Now here the comes the messy part…. I sift through the mesh strainer and pick out all the meaty chicken bits, including the skin. I also keep an eye out for small bones and tough gristly bits which I discard. Keep the chicken pieces to one side, separate from the stock, and get ready to make some fantastic soup!


Ingredients for Chicken Soup with Rice

1500ml (just over 1.5 quarts) of beautiful homemade chicken stock (of course you can always use store bought to make things easier)

1-cup cooked chicken (this is how much I ended up with, but it may vary depending on how much meat was left on your chicken)

1-Tablespoon olive oil

3-medium leeks, chopped

2-stalks celery, chopped

9-green beans, cut into quarters

2-cloves garlic, minced

1-cup uncooked long-grain white rice

salt and pepper to taste


Directions for Chicken Soup With Rice

Add olive oil to a large saucepan and gently sauté the leeks and celery for about 2-3 minutes

Add minced garlic, a pinch of salt and pepper and give everything a good stir

Add the green beans and chicken pieces and stir to combine

Add all the stock and bring everything to a gentle boil before reducing the heat

Add the rice and allow the soup to simmer for about 25-30 minutes or until the rice is tender

Check your seasoning and add any additional salt if needed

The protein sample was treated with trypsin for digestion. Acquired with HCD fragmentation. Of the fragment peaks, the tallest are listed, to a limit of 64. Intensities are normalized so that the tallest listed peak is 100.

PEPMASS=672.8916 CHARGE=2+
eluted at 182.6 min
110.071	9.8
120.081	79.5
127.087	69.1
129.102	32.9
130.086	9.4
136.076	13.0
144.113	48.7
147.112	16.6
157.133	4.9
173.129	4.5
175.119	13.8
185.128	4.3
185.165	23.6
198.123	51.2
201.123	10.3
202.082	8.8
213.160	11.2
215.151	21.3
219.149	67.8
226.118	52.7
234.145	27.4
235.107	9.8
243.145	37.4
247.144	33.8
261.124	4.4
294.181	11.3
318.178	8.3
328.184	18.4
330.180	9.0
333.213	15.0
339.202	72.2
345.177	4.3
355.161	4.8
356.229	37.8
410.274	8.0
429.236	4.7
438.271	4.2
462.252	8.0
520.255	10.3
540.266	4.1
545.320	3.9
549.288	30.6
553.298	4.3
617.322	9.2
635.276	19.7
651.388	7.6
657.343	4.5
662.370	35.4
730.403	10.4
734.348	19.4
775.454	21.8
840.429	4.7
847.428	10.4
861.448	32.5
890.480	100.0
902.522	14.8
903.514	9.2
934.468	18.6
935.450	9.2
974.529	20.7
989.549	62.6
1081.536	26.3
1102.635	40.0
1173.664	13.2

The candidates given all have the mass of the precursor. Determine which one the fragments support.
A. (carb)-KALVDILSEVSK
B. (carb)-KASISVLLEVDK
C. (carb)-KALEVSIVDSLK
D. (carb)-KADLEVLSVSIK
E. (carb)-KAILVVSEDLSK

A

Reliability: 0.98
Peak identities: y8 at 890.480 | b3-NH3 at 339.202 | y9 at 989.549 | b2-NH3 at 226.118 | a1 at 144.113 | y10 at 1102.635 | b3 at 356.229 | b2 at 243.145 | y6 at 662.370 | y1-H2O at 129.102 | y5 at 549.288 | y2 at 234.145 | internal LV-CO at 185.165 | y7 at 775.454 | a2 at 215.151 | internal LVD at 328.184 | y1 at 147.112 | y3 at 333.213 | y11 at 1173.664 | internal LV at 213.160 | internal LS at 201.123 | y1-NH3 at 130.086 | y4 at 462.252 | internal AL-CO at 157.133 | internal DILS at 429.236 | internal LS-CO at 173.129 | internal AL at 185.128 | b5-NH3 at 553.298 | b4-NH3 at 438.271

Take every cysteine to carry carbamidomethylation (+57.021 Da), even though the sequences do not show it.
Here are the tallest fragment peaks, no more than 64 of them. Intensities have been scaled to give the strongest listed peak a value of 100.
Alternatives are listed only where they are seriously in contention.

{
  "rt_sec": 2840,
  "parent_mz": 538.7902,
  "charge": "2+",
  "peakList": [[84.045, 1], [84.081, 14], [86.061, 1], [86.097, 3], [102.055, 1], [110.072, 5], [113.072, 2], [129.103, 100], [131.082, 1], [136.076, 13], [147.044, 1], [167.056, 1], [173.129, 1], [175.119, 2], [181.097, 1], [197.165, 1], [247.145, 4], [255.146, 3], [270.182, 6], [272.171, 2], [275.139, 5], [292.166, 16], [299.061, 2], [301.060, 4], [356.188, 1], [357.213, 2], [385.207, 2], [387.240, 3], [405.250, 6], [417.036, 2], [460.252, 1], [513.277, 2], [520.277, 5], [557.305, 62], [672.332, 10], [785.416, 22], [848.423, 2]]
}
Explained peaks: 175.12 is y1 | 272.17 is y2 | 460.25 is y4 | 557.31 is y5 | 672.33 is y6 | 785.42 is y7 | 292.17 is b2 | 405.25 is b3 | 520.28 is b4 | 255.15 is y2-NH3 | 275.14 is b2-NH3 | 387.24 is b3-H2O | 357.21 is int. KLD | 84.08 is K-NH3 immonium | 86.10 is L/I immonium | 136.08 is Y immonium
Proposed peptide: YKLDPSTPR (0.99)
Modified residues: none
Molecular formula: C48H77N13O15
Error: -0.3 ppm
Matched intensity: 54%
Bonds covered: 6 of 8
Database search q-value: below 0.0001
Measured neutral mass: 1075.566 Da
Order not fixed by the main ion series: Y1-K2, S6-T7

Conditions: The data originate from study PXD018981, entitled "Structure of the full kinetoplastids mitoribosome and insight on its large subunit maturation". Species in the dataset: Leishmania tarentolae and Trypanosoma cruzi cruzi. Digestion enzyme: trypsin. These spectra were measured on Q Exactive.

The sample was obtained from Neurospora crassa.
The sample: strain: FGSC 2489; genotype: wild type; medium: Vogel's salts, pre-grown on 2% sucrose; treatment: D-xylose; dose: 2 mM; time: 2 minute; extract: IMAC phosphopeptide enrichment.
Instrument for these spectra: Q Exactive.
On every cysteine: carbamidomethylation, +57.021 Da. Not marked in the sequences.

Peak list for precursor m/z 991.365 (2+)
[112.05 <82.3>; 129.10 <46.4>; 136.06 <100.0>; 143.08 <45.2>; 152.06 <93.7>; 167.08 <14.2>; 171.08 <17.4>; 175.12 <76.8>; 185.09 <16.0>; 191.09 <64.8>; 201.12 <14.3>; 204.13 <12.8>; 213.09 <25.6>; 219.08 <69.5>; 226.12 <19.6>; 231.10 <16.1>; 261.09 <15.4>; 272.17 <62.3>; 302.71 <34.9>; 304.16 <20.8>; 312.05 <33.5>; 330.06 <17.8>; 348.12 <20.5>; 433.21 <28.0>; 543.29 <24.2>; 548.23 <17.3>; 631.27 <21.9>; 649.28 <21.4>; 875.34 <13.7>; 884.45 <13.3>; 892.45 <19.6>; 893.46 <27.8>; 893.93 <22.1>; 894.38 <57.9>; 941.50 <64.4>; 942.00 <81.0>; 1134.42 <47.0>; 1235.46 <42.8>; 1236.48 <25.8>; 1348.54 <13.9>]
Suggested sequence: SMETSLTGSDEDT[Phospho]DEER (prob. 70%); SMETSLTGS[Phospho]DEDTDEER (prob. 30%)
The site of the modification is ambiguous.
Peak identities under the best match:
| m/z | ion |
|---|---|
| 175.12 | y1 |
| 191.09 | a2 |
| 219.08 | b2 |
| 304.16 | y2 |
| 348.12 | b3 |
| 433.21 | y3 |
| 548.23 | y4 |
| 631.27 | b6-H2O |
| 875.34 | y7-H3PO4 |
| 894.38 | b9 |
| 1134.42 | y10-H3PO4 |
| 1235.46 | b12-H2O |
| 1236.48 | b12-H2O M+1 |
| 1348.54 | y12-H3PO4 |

I do recommend giving the soup another crack of fresh black pepper before serving up

Enjoy it once! Enjoy it twice! Enjoy your chicken soup with rice!


Chicken Soup With Rice

In January it’s so nice, while slipping on the sliding ice,

To sip hot chicken soup with rice.

Slipping once, sipping twice, sipping chicken soup with rice.


In February it will be my snowman’s anniversary,

With cake for him and soup for me!

Happy once, happy twice, happy chicken soup with rice.


In March the wind blows down the door and spill my soup upon the floor.

It laps it up and roars for more.

Blowing once, blowing twice, blowing chicken soup with rice.


In April I will go away, to far-off Spain or old Bombay,

And dream about hot soup all day.

Oh my once, oh my twice, oh my chicken soup with rice.


In May I truly think it best to be a robin lightly dressed,

Concocting soup inside my nest.